Fine Gael

From Metapedia
Jump to: navigation, search

Fine Gael – The United Ireland Party,[1] more commonly known as Fine Gael (meaning Family of the Gaels or Tribe of the Gaels[2]) is the second largest political party in Ireland in terms of parliamentary seat numbers and the largest in terms of local government members and members of the European Parliament.[3] It has the largest representation in terms of local council seats ahead of all other parties in the state.[4] It has a membership of 30,000,[5] and is the largest opposition party in the Oireachtas, the Irish parliament.

Fine Gael was founded on the 8 September 1933[6] following the merger of its parent party Cumann na nGaedhael, the National Centre Party and the National Guard, popularly known as the "Blueshirts". Its origins lie in the struggle for Irish independence and the pro-Treaty side in the Irish Civil War, identifying in particular Michael Collins as the founder of the movement.[7]

Fine Gael is generally seen as to the right of Fianna Fáil but has always been in power with the left wing Labour Party. Fine Gael describes itself as the party of the "progressive centre",[8] with core values focussed on fiscal rectitude, free enterprise and reward, individual rights and responsibilities.[9] It is strongly pro-EU integration and opposed to violent Irish republicanism. Fine Gael is Ireland's only party in the European People's Party (EPP); its MEPs sit with the European People's Party group. The party's youth wing, Young Fine Gael, was formed in 1977 and has approximately four thousand members.[10]

The current party leader is Enda Kenny. He was elected by a secret ballot of the parliamentary party on 5 June 2002.[11] Despite the fact that they have the word "Gael" in the name, they are very hostile to Gaelic culture and the Irish language (constantly trying to undermine its place in the education system). Since the 1970s, West Brit globalists like Peter Sutherland and Garret FitzGerald pandered to the neoliberal agenda of the British Empire, while the power of Alan Shatter within the party has led some to rename them Fine Giúdach ("Tribe of the Jew").


In the face of intimidation of Cumann na nGaedhael meetings by the anti-treaty IRA and the rise in support for Éamon de Valera's Fianna Fáil from 1926, a new strategy was required to strengthen the voice of the pro-Treaty tradition who now found themselves in opposition. The National Guard (popularly known as the 'Blueshirts', originally the 'Army Comrades Association'), a substantially fascist movement led by Eoin O'Duffy, took up the task of defending Cumann na nGaedhael rallies from republican intimidation. When they planned a 'march on Dublin' de Valera banned the demonstration, fearing a repeat of Mussolini's infamous 'March on Rome'. As a result 'Fine Gael–The United Ireland Party' was founded as an independent party on 8 September 1933, following a merger of Cumann na nGaedhael, the National Centre Party and the National Guard. The merger brought together two strands of Irish nationalism namely the pro-treaty wing of revolutionary Sinn Féin and the old Home Rule party represented by Dillon and the Centre Party. In reality, the new party was a larger version of Cumann na nGaedhael, the party created in 1923 by the Pro-Treaty leaders of the Irish Free State under W. T. Cosgrave.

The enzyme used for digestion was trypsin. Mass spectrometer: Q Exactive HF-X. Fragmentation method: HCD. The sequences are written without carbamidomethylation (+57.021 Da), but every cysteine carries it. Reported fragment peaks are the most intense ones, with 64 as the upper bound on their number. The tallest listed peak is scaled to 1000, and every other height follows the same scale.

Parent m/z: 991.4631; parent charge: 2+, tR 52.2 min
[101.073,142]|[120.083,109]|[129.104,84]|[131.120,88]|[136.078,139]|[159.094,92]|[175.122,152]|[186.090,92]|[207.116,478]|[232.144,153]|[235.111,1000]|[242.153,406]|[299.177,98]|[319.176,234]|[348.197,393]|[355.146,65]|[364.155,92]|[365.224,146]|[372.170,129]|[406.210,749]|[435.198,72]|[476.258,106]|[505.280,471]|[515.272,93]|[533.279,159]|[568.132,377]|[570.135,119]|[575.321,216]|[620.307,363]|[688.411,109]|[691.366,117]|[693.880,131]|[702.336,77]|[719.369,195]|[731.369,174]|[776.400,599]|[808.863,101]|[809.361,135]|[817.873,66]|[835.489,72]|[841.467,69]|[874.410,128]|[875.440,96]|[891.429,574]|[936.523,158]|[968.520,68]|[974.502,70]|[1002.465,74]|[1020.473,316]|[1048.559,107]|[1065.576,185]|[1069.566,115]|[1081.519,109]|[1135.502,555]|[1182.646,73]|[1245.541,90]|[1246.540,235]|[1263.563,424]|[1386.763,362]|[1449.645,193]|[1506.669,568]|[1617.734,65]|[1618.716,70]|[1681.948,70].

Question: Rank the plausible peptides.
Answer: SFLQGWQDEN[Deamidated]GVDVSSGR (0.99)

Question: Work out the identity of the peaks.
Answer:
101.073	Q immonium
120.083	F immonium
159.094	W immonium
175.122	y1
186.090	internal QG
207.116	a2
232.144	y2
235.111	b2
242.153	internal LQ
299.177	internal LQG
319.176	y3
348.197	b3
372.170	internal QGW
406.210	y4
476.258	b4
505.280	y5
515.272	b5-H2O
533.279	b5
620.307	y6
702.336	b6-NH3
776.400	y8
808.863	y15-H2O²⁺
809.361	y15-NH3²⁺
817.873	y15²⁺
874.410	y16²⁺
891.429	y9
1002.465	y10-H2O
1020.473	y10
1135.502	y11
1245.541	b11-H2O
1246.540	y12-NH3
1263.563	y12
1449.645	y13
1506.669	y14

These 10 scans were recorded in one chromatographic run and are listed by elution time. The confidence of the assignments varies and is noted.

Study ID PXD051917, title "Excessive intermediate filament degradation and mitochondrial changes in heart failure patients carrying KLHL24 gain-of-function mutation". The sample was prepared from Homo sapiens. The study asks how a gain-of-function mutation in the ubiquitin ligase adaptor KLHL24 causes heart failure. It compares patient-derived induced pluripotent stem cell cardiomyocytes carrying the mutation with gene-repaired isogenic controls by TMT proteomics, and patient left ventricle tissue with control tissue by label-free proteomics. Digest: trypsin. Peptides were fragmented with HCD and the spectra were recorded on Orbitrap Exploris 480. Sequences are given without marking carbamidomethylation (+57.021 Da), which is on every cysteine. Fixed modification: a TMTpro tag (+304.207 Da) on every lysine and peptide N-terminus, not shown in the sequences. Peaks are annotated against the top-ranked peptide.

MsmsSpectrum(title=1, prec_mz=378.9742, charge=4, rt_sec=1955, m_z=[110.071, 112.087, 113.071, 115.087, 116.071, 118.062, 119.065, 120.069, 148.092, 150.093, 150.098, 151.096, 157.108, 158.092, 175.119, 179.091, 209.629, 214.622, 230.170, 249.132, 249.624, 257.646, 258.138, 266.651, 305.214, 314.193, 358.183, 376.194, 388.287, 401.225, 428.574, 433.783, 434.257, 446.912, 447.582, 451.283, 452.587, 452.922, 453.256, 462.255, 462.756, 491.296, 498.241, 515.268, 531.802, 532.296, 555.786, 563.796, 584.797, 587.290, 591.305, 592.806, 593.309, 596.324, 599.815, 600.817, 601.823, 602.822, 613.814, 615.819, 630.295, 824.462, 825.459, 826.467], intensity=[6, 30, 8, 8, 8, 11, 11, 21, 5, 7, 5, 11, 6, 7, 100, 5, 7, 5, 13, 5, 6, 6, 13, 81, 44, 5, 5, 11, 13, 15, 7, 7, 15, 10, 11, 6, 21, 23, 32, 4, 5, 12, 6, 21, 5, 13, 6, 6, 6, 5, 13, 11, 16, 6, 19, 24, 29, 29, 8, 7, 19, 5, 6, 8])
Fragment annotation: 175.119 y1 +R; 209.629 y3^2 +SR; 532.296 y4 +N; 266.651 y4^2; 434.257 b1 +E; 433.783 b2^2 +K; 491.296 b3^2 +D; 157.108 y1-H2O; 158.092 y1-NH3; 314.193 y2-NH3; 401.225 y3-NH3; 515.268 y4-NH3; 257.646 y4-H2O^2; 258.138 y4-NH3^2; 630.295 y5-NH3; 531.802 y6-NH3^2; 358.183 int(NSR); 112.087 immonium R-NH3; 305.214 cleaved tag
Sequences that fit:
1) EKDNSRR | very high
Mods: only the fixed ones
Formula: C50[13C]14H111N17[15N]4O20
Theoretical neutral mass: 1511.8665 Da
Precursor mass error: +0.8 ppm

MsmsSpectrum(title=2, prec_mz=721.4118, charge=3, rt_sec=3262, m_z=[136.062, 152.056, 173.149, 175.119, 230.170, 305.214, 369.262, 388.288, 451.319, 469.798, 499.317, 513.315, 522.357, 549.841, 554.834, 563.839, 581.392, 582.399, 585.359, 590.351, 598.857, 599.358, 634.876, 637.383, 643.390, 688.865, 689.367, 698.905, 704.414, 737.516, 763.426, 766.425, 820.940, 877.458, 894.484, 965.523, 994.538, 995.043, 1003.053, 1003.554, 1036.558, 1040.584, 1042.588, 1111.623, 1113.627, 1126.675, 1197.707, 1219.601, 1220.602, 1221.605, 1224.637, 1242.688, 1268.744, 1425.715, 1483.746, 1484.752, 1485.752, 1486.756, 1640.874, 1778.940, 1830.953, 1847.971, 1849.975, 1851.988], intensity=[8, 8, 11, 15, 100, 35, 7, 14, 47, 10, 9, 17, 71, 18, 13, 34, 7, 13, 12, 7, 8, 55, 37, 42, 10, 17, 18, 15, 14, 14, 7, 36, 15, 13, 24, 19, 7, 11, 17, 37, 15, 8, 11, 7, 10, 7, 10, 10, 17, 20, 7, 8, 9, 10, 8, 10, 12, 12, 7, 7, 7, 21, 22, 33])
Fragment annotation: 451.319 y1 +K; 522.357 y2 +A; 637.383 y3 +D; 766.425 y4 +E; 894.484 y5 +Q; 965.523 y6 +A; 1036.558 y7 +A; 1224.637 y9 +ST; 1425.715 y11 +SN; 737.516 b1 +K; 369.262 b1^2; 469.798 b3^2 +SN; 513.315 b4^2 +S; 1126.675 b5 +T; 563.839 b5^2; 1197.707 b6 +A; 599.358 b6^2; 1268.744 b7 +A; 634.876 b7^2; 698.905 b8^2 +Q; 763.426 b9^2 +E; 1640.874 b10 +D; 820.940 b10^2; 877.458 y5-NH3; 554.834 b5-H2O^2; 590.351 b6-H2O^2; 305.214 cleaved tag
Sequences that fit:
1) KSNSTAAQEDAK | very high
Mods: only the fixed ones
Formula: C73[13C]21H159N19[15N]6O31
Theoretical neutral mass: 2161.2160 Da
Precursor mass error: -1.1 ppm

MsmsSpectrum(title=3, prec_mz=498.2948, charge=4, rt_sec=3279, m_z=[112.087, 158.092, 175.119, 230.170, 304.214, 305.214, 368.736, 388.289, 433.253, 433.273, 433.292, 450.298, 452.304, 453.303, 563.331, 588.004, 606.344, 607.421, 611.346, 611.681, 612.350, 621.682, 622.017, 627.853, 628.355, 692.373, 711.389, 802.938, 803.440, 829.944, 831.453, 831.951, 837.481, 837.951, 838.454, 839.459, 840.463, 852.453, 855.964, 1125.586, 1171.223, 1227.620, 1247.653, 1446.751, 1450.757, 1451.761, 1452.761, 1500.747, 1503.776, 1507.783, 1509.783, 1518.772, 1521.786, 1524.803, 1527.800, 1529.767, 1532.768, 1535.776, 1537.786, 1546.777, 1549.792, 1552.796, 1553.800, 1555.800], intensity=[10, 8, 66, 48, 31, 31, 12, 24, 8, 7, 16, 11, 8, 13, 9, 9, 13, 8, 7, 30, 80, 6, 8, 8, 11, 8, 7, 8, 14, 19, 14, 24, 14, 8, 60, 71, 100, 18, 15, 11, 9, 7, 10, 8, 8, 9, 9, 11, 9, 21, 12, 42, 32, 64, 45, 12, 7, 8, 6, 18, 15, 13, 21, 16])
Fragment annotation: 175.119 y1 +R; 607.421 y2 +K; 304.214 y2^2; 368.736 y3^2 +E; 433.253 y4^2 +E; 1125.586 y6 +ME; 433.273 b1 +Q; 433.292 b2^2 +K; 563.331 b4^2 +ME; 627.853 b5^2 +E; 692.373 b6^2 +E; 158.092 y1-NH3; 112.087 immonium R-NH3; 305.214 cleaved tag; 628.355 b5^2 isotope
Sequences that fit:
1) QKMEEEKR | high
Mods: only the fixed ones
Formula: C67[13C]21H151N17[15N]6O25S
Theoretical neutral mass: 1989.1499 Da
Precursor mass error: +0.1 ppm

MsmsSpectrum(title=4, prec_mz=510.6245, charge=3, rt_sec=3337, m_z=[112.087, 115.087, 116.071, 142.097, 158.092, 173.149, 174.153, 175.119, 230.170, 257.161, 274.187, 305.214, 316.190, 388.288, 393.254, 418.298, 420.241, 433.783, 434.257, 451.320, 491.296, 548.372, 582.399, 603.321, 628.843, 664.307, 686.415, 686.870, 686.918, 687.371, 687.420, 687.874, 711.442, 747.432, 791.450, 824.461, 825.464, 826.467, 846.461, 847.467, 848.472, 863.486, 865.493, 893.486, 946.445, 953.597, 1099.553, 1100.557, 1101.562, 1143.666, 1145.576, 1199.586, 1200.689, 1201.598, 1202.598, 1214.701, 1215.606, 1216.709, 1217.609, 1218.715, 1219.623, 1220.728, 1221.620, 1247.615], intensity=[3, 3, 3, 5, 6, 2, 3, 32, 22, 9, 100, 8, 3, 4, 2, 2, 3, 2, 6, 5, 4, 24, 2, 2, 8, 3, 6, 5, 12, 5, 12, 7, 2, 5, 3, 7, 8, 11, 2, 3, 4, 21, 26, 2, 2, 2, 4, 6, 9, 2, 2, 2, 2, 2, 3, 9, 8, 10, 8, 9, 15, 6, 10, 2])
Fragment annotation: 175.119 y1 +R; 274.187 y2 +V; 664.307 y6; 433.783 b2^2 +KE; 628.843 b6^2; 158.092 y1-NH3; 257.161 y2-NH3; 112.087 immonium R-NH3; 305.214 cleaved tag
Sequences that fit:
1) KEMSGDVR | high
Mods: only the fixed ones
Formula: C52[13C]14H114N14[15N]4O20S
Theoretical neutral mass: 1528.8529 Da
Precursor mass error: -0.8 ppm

The new party sought to end the Economic War, improve relations with Britain while advocating a United Ireland within the framework of the Commonwealth. After a short hiatus under the leadership of General Eoin O'Duffy, Cosgrave returned to lead the new party, continuing in the leadership until 1944. During this time, the party reverted back to what it had been like during the days of Cumann na nGaedhael, much to the disappointment of those who had advocated a merger on the basis of creating a better organised party machine. Although the people who formed the party had been in government for ten years in the Irish Free State (1922–32), once Fianna Fáil under Éamon de Valera came to power in 1932, Fine Gael spent the next sixteen years in the doldrums, overshadowed by the larger party. Indeed at times, it went into what was thought to be terminal decline on the opposition benches. Cosgrave finally resigned as leader in 1944 and was replaced by General Richard Mulcahy The party's fortunes seemed to be on the rise as the new leader sought to cast away the legacy of a weak party organisation that Cosgrave had bequeathed to Fine Gael. By the time the 1948 election was called, a number of first time candidates had been selected, with four of these subsequently elected as TDs.

Part of this article consists of modified text from Wikipedia, and the article is therefore licensed under GFDL.

See also


  1. Fine Gael 'the United Ireland' party should support Six-County representation in Dáil. Sinn Féin website. Retrieved on 5 April 2010.
  2. Often anglicised to /ˌfɪnə ˈɡeɪl/
  3. Angus Reid Global Monitor Retrieved on 10 May 2009. An opinion poll in The Irish Times of 14 May 2009 put Fine Gael at 38% and Fianna Fáil at 21%, a 17% difference, the largest difference in the history of the two parties. Prior to late 2008 Fine Gael had only been higher than Fianna Fáil in one poll (April 1983) and then by a single point.
  4. [1] Local election results from RTÉ website showing FG as largest party in Ireland. Retrieved on 8 June 2009.
  5. Fine Gael. Join Fine Gael. Retrieved on 31 October 2007.
  6. History of Fine Gael. Retrieved on 2010-06-04.
  7. The Irish Times. Legacy of the Easter Rising. Retrieved on 31 October 2007.
  8. Party Leader. Retrieved on 2010-06-04.
  9. Fine Gael. The party largely conforms to the idea of Christian democracy. See Our Values. Retrieved on 31 October 2007.
  10. "Election 2007 - Youth parties". RTÉ News. Archived from the original on 14 May 2007. Retrieved 31 October 2007. 
  11. "Enda Kenny elected Fine Gael leader". RTÉ News. 5 June 2002. Retrieved 31 October 2007.